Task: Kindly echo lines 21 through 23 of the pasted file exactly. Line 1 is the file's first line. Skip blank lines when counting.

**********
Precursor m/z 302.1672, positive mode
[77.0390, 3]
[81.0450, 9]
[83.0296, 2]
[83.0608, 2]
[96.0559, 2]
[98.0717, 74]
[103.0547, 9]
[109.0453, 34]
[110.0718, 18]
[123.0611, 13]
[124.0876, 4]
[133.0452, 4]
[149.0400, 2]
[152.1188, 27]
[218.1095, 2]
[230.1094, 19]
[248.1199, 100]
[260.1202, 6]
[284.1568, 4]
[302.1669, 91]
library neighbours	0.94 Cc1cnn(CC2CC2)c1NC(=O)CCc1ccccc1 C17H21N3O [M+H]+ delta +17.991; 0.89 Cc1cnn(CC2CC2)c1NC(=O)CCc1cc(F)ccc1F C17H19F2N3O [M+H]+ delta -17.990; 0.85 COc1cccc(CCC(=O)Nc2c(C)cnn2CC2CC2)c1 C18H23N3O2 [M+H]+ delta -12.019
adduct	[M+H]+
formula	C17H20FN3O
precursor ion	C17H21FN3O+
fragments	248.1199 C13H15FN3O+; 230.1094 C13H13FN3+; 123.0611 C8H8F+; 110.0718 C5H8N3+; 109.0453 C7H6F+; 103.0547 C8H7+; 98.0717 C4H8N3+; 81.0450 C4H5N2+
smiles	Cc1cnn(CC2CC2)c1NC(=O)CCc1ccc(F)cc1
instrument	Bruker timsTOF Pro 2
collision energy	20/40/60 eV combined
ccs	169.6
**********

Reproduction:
[302.1669, 91]
library neighbours	0.94 Cc1cnn(CC2CC2)c1NC(=O)CCc1ccccc1 C17H21N3O [M+H]+ delta +17.991; 0.89 Cc1cnn(CC2CC2)c1NC(=O)CCc1cc(F)ccc1F C17H19F2N3O [M+H]+ delta -17.990; 0.85 COc1cccc(CCC(=O)Nc2c(C)cnn2CC2CC2)c1 C18H23N3O2 [M+H]+ delta -12.019
adduct	[M+H]+